Here’s disaster recovery lite for businesses that don’t have a plan
By Laura Haight
Originally published as The Digital Maven in Upstate Business Journal, Aug. 25, 2017
A hurricane knocks out power and brings destructive flooding, a toxic spill forces the shut down of businesses and critical travel routes, a ransomware attack locks up your systems and disables your business.
These disasters and others happen somewhere almost every day. Their velocity and veracity may vary but regardless of where they occur or how severe they are businesses are affected
Most businesses don’t take the time to develop a complete disaster recovery or business continuation plan. (But if you want to explore the process, you can download a template and planning guide here).
For those without a plan, here are a few key things you can do to improve your ability to recover more quickly if disaster hits.
The Who: Make sure you have identified critical staff and vendors and have a complete contact list with their home and cell phone numbers. They should know that they ARE critical staff and what their role is. Have a contact name and number for your internet service provider, telephone company, and utilities. Don’t forget to include your account numbers and any service code you have established. These are things you probably have in the office. But depending on the situation, you may be trying to make these contacts from an outside location. Once that list is developed, make time to update it at least once a year. Share it with all your key staff and provide it in a format they can access even if their power is out.
Have a calling tree that ensures all key staff are notified that there is an “event” going on and that an emergency situation exists.
The What: Decide first if your business is capable of doing business without internet access. 24X7X365 businesses may have a secondary power source or generator. If your businesses depends on the internet, you may want a backup generator to power key computer locations or you may decide that you can afford to shut down for a day. Anything you absolutely have to have, you must have a backup for that will not be affected by the loss of power - likely the most common occurrence.
Even if you determine that you can or must close for a day or two, you will still need to be able to communicate that to customers. A emergency that shuts your business down for two days could be localized – something not all your clients would be aware of.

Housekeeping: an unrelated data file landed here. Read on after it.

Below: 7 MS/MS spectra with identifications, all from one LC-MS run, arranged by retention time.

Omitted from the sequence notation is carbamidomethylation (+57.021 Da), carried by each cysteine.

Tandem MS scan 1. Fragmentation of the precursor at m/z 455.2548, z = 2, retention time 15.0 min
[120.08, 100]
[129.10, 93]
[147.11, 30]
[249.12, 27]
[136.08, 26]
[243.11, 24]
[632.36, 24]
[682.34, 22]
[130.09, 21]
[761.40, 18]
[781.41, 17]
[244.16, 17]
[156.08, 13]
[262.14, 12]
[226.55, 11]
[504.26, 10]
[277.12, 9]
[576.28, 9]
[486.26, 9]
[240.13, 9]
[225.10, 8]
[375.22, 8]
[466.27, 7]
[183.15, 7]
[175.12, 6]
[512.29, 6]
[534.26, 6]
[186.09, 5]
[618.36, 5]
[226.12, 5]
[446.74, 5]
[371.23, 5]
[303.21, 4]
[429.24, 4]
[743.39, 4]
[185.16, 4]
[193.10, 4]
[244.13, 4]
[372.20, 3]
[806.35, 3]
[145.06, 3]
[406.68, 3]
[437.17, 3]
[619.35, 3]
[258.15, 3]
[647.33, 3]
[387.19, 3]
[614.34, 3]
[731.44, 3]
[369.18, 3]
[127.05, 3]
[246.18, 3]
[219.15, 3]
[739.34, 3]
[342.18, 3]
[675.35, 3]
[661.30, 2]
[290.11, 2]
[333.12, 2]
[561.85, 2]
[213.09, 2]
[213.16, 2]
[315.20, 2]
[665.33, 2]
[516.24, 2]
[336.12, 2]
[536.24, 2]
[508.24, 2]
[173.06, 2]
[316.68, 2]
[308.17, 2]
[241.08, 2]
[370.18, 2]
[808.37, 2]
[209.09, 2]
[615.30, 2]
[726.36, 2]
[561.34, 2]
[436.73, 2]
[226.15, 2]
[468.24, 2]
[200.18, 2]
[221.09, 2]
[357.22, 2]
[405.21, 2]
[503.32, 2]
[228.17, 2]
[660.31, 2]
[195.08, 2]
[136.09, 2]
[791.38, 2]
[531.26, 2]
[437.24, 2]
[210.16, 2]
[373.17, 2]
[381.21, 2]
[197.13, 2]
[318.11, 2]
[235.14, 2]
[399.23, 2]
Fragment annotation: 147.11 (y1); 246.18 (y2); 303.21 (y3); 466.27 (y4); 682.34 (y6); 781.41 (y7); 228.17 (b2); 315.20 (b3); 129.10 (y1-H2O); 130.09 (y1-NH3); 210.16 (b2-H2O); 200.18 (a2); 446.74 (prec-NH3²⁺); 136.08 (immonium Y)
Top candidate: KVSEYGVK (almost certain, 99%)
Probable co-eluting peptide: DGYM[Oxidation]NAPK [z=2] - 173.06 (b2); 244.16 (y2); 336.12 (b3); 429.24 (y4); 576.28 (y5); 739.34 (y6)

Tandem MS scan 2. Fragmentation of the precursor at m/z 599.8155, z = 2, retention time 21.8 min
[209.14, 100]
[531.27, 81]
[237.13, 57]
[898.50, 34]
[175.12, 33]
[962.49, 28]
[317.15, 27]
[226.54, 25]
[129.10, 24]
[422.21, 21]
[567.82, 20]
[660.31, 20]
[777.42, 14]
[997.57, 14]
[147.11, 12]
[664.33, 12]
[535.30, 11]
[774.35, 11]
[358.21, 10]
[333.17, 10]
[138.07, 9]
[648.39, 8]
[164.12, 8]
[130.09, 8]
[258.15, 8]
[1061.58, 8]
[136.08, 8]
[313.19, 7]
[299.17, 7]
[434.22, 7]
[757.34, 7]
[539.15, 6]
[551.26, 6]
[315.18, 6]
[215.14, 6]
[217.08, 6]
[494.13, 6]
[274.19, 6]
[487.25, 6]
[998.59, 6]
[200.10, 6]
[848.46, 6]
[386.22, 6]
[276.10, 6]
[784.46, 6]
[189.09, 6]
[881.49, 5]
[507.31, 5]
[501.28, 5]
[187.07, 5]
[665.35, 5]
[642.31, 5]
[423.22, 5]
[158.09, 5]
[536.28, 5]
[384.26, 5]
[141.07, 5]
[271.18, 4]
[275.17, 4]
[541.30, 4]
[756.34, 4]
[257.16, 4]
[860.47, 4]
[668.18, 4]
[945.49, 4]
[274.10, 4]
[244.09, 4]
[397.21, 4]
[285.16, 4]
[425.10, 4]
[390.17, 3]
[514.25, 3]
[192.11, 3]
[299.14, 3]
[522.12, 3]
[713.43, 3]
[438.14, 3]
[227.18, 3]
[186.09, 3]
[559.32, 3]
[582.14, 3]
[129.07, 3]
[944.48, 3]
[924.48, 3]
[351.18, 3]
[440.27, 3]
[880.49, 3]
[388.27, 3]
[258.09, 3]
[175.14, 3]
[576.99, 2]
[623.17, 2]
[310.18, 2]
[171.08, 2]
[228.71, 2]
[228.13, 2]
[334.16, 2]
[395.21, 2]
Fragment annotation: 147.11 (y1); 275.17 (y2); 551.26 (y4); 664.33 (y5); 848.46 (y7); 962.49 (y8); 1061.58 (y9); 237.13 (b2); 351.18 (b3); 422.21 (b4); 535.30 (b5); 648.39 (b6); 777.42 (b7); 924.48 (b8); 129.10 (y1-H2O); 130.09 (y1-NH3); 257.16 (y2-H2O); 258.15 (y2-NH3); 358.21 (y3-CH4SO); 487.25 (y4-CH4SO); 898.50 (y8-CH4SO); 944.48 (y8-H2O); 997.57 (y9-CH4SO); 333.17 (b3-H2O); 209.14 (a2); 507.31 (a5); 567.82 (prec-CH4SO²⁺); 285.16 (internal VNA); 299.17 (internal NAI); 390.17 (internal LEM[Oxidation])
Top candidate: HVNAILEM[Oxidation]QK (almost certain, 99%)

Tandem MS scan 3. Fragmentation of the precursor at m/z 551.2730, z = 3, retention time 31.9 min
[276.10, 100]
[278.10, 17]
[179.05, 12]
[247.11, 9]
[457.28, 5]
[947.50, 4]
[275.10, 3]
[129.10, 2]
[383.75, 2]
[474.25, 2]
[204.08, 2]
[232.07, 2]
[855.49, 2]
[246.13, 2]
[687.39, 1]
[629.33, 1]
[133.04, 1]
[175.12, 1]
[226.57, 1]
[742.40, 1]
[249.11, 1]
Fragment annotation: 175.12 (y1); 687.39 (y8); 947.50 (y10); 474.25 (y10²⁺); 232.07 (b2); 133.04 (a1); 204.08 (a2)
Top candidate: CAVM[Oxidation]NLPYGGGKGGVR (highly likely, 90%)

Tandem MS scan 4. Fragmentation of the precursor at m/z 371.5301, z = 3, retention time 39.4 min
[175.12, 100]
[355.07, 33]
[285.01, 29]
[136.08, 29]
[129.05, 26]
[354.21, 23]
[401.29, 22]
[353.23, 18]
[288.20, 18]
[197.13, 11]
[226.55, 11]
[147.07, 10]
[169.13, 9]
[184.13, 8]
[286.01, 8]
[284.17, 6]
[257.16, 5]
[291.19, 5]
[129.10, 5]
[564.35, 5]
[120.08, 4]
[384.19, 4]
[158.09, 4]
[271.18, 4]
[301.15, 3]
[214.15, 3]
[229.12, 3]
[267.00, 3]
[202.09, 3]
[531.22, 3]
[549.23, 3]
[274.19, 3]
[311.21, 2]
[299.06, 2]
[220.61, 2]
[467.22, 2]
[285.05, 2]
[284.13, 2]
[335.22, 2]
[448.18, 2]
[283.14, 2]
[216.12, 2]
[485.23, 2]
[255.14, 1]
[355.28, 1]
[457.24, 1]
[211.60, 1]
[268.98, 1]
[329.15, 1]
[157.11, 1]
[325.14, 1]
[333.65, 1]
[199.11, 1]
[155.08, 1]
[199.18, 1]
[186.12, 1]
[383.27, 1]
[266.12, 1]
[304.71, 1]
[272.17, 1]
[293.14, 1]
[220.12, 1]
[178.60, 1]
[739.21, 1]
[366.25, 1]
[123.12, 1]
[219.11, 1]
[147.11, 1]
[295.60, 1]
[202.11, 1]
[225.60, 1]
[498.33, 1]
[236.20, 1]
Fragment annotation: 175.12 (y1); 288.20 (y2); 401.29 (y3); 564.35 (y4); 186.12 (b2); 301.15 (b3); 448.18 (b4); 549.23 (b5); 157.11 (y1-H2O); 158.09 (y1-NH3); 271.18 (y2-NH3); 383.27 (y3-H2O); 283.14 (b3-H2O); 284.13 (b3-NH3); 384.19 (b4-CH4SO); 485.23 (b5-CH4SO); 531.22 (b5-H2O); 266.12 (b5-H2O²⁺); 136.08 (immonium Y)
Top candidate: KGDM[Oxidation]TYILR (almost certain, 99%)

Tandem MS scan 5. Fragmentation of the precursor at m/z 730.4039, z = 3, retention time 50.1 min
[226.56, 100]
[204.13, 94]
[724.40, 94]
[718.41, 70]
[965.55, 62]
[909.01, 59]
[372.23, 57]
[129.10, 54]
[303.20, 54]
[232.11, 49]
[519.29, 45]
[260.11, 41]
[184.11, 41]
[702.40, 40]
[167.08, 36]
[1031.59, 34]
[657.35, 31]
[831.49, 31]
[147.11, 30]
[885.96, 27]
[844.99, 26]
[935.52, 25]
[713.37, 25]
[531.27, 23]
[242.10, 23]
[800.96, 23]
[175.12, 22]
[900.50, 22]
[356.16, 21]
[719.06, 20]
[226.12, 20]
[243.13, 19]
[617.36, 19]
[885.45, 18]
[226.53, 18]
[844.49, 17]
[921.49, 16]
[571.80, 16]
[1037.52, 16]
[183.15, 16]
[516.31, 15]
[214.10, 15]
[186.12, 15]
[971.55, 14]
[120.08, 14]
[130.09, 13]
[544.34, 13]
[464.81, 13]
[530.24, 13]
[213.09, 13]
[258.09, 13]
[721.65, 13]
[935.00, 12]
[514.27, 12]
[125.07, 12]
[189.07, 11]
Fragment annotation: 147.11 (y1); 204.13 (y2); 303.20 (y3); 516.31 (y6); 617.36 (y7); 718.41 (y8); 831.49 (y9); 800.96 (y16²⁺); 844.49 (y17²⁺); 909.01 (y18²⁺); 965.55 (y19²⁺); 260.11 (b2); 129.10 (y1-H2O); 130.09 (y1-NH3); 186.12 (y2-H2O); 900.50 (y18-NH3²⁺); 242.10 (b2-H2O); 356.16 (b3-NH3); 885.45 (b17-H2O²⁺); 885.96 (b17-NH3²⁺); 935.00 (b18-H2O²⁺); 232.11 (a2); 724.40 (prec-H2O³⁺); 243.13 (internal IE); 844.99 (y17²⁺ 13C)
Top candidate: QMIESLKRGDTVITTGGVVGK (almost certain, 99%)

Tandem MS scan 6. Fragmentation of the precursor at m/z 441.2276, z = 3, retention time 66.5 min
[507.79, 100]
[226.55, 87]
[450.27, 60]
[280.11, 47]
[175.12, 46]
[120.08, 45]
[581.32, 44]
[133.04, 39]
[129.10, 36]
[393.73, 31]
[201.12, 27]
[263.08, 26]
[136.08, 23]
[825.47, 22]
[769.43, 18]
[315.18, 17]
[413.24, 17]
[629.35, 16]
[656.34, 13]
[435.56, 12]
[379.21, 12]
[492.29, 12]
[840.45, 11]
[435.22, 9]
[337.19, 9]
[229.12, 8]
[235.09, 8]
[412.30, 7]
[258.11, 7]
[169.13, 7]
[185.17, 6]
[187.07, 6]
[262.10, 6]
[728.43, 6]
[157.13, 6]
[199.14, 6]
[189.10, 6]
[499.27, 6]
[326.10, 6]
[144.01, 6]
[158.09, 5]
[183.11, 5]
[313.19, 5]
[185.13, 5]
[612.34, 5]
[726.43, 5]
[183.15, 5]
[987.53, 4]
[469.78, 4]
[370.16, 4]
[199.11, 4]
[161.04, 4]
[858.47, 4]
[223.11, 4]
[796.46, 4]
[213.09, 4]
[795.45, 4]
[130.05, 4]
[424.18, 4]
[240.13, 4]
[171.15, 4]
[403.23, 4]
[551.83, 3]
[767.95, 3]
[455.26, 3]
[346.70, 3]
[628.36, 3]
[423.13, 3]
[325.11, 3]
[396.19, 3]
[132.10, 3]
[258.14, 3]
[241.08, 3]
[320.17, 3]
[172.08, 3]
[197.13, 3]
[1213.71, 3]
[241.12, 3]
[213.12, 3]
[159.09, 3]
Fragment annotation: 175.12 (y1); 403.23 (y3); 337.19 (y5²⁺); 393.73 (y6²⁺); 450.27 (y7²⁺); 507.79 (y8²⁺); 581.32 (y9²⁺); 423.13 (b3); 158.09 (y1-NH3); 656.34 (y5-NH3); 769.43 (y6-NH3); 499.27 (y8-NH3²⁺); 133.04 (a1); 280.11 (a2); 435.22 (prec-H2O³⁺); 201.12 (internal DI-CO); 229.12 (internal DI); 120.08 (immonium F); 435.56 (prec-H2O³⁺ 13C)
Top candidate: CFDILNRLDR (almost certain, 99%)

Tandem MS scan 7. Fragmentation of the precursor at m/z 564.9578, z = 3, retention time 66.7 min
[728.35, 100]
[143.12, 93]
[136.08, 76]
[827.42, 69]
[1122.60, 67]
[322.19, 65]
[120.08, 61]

Your communication could be as simple as having an emergency message on your phone system and knowing how to activate it, or an automatic email response. If you use direct email marketing, a quick email to your customer list could be in order.
The When: The most important thing is that everyone know their job. Once you know what critical functions need to be performed, identify the key staff, and then ensure that they a) know their assigned jobs in the case of an emergency (which could be different from their usual responsibilities) and b) that they have instructions, guides, phone numbers, passwords and any other information they may need. Sometimes a key staffer could be one who is further away from the office. That may seem counterintuitive, but a weather event or power loss could be localized so a staffer who lives nearby might also be affected.
The Where: The cloud has made disaster planning a lot easier. If your company has cloud services for document storage, hosted email, customer relationship management, client communications, etc., then you are in a much better recovery position. But if you are lagging behind these technology advancements, you may need to go old school: flash drives handed out with some DR contacts and functional guides are one way to make sure key staff have the info they need to fulfill their role. You may want the flash drives anyway, since recovery from an online backup is not instant. Find out from your cloud provider how long it will take to restore backups in the event of a ransomware attack, for example.
The Why: We’ve all been in disruptive situations at work. Perhaps not on the scale of full shut down (I have, and that is no fun), but even the loss of a single system can send people spinning, and looking desperately for someone who knows what to do. In an emergency, you have to recognize that you cannot do everything exactly the way you would normally do it. Two things are essential when swinging into disaster mode: Speed and confidence. Your staff need to know that there’s a plan, that there are folks in charge who understand what the plan is, and that the tools they need to work the plan are available.
Finally, disaster or business continuity planning is not IT’s job. Regardless of whether your approach is a lean framework or a detailed step-by-step plan, if everyone hasn’t participated in developing it there is little chance of it being the saving grace that you need it to be.
Some disasters require primarily great crisis communications. Next Maven: What’s crisis communications and what do you need to do it well.